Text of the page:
Enter Granny Tarbox. What comes next in the gospel account was her line long before I knew it belonged to Jesus. "Get behind me, Satan." Except that Granny's translation was the King James, so what I hear, even as I read those words aloud in church, is "Get thee behind me, Satan". Granny had many favorite lines, "let there be light" when we turned the dining room lights on before a meal or "what a glorious mess" following the opening of gifts at Christmastime, but this one ... this one was special. She said it when someone wanted her to do something she didn't want to do. She said it when someone did something that seemed outlandish to her. She said it when she read some newspaper articles to Granddaddy. She said it when she herself was deciding between one thing and another, sort of shaking unwanted thoughts with the words "Get thee behind me, Satan".

Granny died before our society reached the litigious heights it has in the past decade or so. She would certainly use the line she and Jesus shared were she to catch an episode of court TV. It would seem to her to be a waste of time, the arguing and complaining and the name-calling and posturing. It's interesting to me how much we, as individuals and as a culture, need to blame. We certainly confuse closure and revenge. We say we want closure and what we really want is revenge. We say we want it (whatever it is) to be behind us, out of sight and no longer an influence, when what we really want is to get even, to make someone pay.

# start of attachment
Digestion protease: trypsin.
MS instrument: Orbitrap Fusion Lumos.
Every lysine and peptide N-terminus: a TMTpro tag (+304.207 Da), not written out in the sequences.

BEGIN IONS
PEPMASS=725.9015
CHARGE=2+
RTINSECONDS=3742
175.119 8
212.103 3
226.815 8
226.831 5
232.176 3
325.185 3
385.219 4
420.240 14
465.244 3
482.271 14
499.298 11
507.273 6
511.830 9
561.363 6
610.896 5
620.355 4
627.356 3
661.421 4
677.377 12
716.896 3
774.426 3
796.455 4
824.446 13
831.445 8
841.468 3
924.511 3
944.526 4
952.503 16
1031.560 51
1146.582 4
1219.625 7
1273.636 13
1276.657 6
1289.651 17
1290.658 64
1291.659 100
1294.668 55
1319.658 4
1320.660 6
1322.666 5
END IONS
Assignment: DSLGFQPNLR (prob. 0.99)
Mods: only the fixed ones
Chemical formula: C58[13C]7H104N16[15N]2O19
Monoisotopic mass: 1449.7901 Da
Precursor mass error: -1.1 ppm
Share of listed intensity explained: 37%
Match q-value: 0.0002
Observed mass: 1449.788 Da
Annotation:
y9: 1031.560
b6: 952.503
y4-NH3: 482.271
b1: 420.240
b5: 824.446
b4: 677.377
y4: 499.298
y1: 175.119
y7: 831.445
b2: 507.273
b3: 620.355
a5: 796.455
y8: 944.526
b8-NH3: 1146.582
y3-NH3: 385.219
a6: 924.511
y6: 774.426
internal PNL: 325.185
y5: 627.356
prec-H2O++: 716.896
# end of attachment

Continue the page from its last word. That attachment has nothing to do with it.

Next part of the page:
Granny was the first person I ever saw privately pray. She set aside time for that deliberate activity. I remember getting up in the night one time when my siblings and I stayed with Granny and Grandaddy while our parents were out of town and catching sight of her, the house finally quiet, sitting in an upholstered rocking chair in her bedroom, soft light coming from the lamp that now sits on a shelf in my living room, her Bible open on her lap, her hands relaxed and her lips moving ever so slightly. That sight is one of my most enduring memories, not just a memory in reation to her, but of all the memories I have. Unseen in the night, I took from that fleeting sight knowledge I would have to grow into.

You see, to me it looked as though she were sitting alone. I know now that she was many things in those moments, but alone wasn't one of them. It seems to me now that she understood something I am only coming to grasp. The only way to get that "something" to be behind us is not to go it alone in this life. The only way to get that "something" to be behind us is to be in relationship -- in relationship with people we know and trust and to be in relationship with the divine.

It's those relationships which will help us overcome the temptations, like the one Peter held up to Jesus and like the too-many-to-count that crop up before us every day of our lives. The courage to say "get thee behind me" to those temptations, knowing we're not really losing anything important in the process, comes from deep, abiding relationship. Granny Tarbox had legions on her side everytime she uttered those words, everytime she confronted temptation. She didn't have to stand up to them alone and neither do we.

Happy birthday, Granny, two weeks ago. I shall always observe the returns of your day with love and gratitude for all the gifts you gave consciously to us all and for the myriad gifts you gave while in the act simply of being your best self.